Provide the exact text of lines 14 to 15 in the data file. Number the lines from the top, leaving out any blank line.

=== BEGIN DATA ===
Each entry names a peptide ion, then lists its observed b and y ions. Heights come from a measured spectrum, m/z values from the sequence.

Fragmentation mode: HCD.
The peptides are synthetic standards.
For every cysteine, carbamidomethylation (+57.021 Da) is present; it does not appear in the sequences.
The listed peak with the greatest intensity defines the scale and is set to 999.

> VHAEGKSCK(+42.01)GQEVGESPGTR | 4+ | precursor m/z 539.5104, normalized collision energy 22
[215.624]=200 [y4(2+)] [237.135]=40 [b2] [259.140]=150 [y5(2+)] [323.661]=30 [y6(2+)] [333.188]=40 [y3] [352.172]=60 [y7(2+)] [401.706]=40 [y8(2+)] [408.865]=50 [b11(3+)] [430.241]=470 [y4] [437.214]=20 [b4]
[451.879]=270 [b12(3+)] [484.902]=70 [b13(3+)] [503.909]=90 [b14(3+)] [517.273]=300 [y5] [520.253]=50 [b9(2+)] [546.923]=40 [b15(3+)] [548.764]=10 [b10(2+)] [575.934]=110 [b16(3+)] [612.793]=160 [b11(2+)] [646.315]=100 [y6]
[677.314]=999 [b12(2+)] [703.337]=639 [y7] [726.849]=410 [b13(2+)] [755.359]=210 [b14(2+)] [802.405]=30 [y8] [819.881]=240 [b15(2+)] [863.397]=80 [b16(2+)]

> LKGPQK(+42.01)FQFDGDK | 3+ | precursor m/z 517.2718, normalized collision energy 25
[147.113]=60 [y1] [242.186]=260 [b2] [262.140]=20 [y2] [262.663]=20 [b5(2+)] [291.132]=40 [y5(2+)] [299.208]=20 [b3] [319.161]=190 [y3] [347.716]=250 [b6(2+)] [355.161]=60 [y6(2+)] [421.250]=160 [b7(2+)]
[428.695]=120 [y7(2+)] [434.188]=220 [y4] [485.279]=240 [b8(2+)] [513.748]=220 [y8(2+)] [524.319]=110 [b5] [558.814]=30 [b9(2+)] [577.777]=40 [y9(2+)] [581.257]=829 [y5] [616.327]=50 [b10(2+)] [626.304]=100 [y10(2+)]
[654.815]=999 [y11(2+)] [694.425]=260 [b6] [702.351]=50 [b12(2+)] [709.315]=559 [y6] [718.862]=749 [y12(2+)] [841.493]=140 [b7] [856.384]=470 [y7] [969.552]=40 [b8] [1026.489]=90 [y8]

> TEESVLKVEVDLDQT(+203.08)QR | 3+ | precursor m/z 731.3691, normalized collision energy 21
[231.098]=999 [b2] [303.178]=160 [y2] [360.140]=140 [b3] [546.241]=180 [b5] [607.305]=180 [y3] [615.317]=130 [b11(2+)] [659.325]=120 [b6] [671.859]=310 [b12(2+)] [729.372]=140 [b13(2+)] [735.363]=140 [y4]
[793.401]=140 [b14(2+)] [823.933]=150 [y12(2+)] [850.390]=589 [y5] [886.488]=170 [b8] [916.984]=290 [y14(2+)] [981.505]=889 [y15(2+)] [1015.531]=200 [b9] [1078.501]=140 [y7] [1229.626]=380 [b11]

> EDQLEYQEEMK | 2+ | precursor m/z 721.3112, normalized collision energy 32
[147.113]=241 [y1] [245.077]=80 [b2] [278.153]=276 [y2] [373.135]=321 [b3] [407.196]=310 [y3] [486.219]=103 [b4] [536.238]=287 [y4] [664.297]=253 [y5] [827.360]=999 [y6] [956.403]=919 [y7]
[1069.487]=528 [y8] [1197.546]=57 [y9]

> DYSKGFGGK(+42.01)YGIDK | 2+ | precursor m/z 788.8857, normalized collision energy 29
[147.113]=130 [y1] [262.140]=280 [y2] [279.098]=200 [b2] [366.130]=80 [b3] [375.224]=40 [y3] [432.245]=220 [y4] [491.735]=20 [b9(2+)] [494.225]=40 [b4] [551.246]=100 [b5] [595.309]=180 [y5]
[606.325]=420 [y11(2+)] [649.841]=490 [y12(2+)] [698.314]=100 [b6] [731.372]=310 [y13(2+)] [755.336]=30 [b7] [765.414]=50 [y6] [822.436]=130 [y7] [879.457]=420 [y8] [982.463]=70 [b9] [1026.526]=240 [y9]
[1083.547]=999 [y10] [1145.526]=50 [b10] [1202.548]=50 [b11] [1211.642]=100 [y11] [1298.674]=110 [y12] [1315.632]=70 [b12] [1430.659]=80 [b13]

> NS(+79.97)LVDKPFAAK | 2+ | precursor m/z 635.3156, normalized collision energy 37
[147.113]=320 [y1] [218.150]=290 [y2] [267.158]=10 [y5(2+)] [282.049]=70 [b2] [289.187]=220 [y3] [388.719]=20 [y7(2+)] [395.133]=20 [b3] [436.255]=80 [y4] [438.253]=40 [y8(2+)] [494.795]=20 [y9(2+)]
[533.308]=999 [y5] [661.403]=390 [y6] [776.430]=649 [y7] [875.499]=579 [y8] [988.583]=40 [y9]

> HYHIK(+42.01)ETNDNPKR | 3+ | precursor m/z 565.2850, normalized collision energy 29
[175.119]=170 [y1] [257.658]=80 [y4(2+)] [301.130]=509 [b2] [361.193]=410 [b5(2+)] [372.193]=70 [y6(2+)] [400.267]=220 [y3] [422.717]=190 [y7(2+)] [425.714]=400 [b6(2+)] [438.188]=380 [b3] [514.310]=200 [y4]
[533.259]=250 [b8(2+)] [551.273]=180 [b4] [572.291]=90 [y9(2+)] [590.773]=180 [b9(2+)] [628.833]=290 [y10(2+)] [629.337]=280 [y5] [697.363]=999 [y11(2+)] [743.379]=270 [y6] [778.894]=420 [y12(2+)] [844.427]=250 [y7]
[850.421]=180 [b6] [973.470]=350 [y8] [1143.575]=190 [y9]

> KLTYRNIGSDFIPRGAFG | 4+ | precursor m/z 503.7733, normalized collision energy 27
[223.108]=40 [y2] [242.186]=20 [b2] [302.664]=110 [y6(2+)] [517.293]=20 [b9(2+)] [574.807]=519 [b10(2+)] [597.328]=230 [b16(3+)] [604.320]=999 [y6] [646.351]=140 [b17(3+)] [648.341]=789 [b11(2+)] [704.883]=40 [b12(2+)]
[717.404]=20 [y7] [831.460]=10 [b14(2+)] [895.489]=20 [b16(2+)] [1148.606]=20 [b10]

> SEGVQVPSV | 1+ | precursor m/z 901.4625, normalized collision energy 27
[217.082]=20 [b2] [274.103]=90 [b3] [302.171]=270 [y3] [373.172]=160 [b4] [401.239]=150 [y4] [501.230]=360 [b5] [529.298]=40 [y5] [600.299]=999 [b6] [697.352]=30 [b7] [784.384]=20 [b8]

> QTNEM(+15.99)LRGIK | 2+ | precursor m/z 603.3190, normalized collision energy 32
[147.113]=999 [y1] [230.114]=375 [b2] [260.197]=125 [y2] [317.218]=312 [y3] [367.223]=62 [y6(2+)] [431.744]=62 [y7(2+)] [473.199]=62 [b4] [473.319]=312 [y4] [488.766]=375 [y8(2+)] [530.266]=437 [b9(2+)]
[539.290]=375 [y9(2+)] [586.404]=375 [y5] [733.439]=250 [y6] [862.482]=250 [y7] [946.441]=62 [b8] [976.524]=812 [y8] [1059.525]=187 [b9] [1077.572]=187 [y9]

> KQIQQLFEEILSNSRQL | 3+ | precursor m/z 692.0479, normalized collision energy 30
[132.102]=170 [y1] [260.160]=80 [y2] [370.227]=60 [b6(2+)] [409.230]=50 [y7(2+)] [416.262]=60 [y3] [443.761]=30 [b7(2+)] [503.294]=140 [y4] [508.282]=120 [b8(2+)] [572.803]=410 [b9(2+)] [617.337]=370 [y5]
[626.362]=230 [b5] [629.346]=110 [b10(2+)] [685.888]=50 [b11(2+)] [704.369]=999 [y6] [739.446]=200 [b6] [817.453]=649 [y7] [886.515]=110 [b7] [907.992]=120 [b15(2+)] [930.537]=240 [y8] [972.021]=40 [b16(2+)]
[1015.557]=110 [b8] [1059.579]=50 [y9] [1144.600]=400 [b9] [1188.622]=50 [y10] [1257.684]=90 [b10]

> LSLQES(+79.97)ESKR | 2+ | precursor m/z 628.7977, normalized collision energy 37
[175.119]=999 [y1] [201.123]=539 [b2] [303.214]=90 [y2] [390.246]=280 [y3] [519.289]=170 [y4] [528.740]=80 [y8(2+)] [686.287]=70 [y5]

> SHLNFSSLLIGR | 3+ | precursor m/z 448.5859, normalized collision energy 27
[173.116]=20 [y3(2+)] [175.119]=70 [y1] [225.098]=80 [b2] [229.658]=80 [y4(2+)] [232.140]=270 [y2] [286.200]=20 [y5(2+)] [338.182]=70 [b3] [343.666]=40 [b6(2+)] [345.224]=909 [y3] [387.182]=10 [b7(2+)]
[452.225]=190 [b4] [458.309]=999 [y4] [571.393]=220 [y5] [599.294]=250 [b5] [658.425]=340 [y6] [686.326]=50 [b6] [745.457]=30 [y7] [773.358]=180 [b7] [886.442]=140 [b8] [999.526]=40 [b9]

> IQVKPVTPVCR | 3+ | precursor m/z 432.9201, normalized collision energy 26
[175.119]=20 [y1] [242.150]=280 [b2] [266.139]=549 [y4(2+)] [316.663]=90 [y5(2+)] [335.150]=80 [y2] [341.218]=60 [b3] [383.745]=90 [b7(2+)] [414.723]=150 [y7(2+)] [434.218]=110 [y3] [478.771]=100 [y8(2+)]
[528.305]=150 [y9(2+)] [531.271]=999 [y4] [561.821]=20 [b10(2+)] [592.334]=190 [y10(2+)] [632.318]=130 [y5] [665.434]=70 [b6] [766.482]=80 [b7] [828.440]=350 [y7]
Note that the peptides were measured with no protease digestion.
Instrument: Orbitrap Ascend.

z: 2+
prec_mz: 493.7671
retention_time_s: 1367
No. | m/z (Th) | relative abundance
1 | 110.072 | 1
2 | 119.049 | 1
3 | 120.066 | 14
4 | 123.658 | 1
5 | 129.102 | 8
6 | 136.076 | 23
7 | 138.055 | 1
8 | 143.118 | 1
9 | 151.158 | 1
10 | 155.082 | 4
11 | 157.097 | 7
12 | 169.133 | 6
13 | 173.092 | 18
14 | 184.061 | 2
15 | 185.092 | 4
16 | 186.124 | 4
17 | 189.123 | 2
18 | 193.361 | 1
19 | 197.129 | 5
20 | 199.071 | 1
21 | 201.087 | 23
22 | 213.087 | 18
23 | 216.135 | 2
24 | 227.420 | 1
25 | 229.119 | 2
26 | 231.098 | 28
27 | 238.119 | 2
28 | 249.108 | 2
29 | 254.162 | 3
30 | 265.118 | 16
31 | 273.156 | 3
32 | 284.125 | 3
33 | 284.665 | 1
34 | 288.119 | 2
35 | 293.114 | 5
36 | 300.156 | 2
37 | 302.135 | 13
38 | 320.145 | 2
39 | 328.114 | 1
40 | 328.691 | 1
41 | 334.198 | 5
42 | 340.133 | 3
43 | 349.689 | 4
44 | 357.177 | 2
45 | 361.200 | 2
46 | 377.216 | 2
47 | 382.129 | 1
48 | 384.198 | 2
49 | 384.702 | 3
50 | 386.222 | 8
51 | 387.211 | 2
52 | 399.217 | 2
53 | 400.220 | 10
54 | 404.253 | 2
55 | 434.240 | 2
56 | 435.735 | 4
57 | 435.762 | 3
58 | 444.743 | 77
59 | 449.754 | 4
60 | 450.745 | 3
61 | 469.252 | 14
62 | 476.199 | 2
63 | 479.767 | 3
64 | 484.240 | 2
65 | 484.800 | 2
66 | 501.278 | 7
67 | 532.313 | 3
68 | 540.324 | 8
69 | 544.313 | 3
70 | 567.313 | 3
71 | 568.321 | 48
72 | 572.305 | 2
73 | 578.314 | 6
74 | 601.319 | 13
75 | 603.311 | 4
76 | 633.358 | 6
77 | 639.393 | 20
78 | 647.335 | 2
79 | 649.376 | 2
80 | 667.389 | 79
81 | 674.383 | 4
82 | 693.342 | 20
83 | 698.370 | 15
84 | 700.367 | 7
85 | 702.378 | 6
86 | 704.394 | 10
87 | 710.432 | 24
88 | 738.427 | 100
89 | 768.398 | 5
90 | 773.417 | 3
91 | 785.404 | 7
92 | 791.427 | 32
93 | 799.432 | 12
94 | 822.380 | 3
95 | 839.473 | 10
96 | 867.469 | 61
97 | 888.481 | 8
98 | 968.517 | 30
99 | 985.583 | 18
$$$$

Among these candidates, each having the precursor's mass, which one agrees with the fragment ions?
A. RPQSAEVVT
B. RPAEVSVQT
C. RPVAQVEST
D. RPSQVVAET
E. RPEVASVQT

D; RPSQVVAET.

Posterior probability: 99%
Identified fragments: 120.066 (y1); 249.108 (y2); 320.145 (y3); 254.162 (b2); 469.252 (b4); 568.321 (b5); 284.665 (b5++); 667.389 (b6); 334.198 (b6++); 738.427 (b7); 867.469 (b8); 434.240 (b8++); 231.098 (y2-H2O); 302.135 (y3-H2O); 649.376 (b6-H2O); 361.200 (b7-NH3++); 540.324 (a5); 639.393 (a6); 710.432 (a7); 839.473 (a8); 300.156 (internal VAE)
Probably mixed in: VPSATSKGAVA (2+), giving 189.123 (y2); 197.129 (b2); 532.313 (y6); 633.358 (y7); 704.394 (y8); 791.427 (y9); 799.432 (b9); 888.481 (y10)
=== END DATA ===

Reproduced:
> TEESVLKVEVDLDQT(+203.08)QR | 3+ | precursor m/z 731.3691, normalized collision energy 21
[231.098]=999 [b2] [303.178]=160 [y2] [360.140]=140 [b3] [546.241]=180 [b5] [607.305]=180 [y3] [615.317]=130 [b11(2+)] [659.325]=120 [b6] [671.859]=310 [b12(2+)] [729.372]=140 [b13(2+)] [735.363]=140 [y4]